Good Stuff: Topflite
If you’ve ever road tripped around Oamaru in summer there’s a good chance you have noticed the sunflowers. Rosedale Farm in Weston is an Instagrammer’s delight, the sweeping yellow fields some of the most extensive in the country. It’s more than a pretty picture however. Since the first crop of sunflowers was planted on the family farm in 1974, Topflite has been crafting the seeds into nutritious feed for New Zealand pets and increasingly for wild birds. Topflite is a company built around traceable products, sustainability and community.
The company is still run by the Mitchell and Webster families, whose crops now cover around 1375 hectares around Oamaru. In addition to their famous sunflowers, Topflite grows canary seed, ryegrass, maize, rape, lucerne, barley and hay. It all goes into crafting completely traceable products for birds, chickens, rabbits, guinea pigs and mice.
Greg Webster, from the second generation of the Topflite family, is now the General Manager. (that’s him below on the left in his interning days). Greg tells us the Topflite story and how you can get involved in the National Garden Bird Survey starting next week.
Tell us about the Topflite story to date
Topflite evolved out of a farming operation back in the 1970s. My father and his partners were going through a difficult period with droughts and low prices so looked for alternative crops to grow. They started with sunflowers and began supplying bird clubs directly by mail order. Next came canary seed, also in demand from bird clubs and breeders. Over the years that’s flourished to supplying retailers all over the country and an online store.
Currently, our wild bird products are becoming a lot more popular than the traditional aviary birds we were set up to cater for. The wild bird market in the UK and USA is now huge. We’ve formulated New Zealand-grown products to attract and nourish local birdlife. And New Zealanders are really getting on board with it.
Why is sourcing New Zealand grown product so important to you?
It’s all about the quality of the nutrition. Seed grown here doesn’t have to get heat-treated like imported seed does when it comes into the country. Heat-treating kills a lot of the nutrition in the seeds, particularly Vitamin A which is a crucial vitamin for bird and animal health. Any ingredients that we can’t grow ourselves are sourced from operations with similar values around sustainability and respect for animals.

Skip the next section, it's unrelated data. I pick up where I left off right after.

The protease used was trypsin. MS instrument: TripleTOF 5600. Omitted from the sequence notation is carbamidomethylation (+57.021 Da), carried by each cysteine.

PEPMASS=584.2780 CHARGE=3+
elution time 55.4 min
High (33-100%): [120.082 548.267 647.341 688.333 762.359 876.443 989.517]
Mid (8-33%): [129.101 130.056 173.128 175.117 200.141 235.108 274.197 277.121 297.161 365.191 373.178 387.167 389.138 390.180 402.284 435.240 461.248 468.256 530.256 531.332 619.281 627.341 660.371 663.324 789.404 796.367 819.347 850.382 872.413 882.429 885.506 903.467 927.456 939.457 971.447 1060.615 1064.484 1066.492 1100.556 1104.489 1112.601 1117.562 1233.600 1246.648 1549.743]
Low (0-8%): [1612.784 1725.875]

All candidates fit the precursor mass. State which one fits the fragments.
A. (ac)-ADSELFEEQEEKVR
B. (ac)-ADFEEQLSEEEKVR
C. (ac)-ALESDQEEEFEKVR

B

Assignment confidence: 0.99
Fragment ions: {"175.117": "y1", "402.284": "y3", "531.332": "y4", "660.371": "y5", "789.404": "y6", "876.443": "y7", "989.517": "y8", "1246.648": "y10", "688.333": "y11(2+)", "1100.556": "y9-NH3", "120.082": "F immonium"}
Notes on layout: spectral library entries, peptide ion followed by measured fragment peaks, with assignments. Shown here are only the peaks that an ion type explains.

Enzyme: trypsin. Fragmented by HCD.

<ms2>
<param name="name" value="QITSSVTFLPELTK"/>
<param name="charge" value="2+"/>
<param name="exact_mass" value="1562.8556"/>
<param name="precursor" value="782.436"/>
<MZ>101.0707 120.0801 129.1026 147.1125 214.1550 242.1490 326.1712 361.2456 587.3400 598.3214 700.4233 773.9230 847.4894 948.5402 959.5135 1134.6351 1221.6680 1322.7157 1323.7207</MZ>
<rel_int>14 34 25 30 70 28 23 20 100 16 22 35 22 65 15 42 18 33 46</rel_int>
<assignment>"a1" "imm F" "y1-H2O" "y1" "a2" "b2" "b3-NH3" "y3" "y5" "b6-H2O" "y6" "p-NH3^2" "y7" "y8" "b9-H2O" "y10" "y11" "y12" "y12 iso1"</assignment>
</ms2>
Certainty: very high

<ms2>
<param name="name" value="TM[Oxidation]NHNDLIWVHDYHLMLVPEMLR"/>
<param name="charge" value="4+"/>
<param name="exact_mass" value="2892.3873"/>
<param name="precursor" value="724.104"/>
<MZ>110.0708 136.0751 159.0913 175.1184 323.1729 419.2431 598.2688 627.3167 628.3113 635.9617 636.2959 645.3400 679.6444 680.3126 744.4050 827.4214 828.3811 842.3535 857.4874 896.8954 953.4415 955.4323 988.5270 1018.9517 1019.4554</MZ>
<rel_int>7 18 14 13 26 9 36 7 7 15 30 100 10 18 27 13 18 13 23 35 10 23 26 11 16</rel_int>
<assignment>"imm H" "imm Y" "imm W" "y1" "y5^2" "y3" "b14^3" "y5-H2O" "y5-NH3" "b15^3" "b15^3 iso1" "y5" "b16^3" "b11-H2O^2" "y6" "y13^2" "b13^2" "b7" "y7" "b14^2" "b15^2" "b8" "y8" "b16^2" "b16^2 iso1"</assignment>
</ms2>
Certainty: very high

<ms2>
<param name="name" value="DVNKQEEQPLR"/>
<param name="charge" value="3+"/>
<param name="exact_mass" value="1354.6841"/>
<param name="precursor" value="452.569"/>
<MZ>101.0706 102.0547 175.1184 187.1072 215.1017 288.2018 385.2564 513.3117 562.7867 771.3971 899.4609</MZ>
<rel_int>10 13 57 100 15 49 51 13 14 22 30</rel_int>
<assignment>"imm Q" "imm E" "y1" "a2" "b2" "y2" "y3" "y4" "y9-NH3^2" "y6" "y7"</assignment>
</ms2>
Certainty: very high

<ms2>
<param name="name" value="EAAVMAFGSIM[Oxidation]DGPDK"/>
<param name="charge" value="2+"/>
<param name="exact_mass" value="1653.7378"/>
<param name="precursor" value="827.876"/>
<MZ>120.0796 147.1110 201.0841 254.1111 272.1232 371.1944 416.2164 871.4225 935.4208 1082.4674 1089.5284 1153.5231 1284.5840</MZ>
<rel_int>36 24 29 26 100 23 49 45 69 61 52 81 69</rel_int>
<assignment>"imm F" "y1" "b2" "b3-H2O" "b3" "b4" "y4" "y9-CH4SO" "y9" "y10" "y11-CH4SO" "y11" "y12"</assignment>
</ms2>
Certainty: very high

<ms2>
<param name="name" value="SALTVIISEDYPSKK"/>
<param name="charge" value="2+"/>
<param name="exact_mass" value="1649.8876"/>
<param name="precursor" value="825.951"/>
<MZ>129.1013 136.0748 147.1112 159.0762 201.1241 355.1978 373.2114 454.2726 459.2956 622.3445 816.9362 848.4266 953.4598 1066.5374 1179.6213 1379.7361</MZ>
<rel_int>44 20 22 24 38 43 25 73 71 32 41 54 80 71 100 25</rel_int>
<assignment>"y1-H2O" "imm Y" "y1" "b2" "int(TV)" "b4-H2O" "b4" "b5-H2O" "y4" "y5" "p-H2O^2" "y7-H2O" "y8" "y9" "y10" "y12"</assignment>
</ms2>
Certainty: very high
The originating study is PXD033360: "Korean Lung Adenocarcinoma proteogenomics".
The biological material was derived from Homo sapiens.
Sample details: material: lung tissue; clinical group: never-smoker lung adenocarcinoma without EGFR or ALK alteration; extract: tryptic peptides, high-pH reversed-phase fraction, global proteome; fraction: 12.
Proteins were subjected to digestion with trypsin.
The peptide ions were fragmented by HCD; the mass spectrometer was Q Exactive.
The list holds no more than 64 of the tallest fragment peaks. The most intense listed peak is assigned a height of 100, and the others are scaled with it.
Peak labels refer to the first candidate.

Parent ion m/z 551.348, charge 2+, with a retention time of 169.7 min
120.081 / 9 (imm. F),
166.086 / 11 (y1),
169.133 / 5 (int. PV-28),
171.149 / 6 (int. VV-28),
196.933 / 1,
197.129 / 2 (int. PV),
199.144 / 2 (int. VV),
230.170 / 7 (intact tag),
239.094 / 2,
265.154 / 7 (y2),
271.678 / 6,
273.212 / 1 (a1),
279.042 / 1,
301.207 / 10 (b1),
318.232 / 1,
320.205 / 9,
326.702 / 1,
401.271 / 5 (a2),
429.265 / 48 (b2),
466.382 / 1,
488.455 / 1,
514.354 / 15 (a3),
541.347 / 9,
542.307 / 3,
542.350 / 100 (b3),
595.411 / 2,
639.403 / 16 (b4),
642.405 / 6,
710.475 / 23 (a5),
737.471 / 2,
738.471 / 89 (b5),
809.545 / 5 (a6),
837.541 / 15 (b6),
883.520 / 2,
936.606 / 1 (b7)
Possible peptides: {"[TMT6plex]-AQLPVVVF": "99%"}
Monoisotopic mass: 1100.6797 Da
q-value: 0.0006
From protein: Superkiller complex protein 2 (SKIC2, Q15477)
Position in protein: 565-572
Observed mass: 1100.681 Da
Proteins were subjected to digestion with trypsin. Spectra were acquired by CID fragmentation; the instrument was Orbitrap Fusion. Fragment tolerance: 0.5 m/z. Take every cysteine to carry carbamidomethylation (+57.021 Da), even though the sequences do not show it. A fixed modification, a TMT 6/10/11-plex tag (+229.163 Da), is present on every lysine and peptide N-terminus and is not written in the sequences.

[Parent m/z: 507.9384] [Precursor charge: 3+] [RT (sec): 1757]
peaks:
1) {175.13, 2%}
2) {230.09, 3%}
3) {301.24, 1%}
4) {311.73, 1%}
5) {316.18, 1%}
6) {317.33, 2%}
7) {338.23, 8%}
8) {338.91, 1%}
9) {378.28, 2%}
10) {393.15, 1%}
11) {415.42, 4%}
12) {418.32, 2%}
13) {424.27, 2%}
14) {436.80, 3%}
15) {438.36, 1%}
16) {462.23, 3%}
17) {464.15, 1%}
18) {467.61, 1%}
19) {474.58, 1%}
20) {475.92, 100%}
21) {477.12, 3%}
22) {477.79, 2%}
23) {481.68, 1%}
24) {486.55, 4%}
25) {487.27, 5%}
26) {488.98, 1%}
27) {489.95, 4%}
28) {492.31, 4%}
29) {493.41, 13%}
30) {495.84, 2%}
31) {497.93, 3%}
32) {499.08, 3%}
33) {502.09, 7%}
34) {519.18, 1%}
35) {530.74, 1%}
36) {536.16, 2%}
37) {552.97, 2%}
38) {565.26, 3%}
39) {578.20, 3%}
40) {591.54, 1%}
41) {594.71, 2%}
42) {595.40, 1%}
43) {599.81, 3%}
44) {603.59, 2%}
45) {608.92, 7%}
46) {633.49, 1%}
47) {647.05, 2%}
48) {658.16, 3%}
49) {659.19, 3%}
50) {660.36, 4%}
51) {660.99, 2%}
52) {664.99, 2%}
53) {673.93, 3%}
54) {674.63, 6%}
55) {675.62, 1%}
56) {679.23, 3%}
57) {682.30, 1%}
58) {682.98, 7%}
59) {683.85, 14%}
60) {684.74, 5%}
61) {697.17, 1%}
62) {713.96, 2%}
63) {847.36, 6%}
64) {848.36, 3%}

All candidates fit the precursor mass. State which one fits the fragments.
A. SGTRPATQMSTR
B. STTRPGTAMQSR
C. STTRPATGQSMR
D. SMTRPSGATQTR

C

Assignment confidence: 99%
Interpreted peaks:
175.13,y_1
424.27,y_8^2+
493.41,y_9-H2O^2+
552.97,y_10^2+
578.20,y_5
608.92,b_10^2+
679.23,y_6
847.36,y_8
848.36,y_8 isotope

One of Topflite’s values is ‘Guardianship’. How do you see the connection between company and community?
Adding value to the community is something that’s always been important for us at Topflite. The notion of leaving things in better shape than we found them stems from our rural and farming background, I suppose. Our founders operated on the principle that any work done by the company for the community was considered as work for the business.
Each quarter families from the local primary school come in and label product for us as a fundraising project. We also create product packs for groups to resell which are really popular. Supporting pet shows is also a key part of what we do. Events like these add colour to the community and are a great social occasion.
On a national level, we sponsor Landcare Research to run the New Zealand Garden Bird Survey, which is about to take place from 24 June – 2 July. It’s a citizen science project, a great learning opportunity for kids.
We are long-term supporters of Forest & Bird and their Kiwi Conservation Club. The work they do aligns with our values of nurturing nature and leaving our world in a better place than we found it.
How can people get involved in the National Garden Bird Survey?
The NZ Garden Bird Survey monitors population trends of common garden birds in New Zealand. Our rare birds are monitored intensely, but more common native and introduced birds, less so. Information collected from the NZGBS can act as an early-warning system if these bird populations begin to decline. The survey runs for one week each year. To participate, you choose one hour during the week and simply record the highest number of each bird species you see at any one time in your garden. You can find more information and instructions for participation on the NZ Garden Bird Survey website.
Should NZ businesses support initiatives for the greater good?
Of course. The work done by volunteers in community groups and schools is crucial for a healthy New Zealand. It’s why this is such a fantastic place to live and bring up a family. To provide support to those groups and volunteers is something that we see as really important. And as we grow, so will our involvement in the community and our support for national projects.